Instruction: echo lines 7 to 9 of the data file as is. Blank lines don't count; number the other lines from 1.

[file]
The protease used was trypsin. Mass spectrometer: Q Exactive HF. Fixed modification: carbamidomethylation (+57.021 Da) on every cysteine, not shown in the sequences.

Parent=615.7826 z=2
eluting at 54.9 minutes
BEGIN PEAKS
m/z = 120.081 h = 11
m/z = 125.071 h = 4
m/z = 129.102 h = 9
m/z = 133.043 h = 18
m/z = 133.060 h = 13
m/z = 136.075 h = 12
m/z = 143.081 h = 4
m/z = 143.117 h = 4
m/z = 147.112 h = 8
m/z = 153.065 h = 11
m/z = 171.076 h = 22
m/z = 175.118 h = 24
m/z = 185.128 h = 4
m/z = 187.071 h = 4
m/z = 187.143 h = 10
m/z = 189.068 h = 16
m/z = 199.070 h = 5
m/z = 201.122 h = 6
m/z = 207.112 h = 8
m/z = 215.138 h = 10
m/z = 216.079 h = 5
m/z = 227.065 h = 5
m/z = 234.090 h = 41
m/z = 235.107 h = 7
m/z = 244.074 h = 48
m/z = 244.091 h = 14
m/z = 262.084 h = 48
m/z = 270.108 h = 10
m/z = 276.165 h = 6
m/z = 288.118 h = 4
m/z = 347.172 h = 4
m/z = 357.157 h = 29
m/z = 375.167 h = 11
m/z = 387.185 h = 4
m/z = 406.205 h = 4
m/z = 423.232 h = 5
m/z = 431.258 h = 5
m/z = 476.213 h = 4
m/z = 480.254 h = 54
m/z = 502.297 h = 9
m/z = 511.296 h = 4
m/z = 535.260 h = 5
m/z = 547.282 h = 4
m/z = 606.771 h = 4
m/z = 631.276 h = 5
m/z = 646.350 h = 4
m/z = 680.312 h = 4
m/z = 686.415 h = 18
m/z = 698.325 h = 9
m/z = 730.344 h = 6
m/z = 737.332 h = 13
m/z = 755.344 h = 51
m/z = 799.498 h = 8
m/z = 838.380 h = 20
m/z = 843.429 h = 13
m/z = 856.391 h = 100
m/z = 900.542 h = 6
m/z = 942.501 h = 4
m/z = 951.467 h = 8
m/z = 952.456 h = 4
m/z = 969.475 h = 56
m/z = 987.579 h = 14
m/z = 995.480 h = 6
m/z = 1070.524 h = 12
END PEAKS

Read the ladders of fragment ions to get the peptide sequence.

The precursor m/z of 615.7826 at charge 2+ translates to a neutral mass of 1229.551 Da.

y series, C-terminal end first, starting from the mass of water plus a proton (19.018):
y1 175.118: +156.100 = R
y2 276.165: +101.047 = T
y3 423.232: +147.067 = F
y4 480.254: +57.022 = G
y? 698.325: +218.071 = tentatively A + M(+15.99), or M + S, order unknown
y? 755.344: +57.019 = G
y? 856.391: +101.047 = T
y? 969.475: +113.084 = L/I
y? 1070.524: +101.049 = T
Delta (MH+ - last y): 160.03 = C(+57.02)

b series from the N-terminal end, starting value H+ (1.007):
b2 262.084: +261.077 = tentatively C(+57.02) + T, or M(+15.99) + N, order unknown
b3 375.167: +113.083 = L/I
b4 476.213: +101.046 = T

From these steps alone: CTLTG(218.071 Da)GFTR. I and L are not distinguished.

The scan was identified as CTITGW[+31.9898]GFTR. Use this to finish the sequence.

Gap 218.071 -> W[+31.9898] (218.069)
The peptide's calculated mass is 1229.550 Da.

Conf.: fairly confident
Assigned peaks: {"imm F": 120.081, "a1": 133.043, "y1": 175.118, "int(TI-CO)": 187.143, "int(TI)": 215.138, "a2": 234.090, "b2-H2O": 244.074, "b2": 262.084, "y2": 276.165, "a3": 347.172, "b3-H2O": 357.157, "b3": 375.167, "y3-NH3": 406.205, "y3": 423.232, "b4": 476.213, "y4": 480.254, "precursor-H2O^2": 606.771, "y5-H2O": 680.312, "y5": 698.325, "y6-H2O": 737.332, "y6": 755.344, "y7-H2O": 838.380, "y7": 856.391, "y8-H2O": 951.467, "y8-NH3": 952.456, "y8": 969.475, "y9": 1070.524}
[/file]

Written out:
m/z = 129.102 h = 9
m/z = 133.043 h = 18
m/z = 133.060 h = 13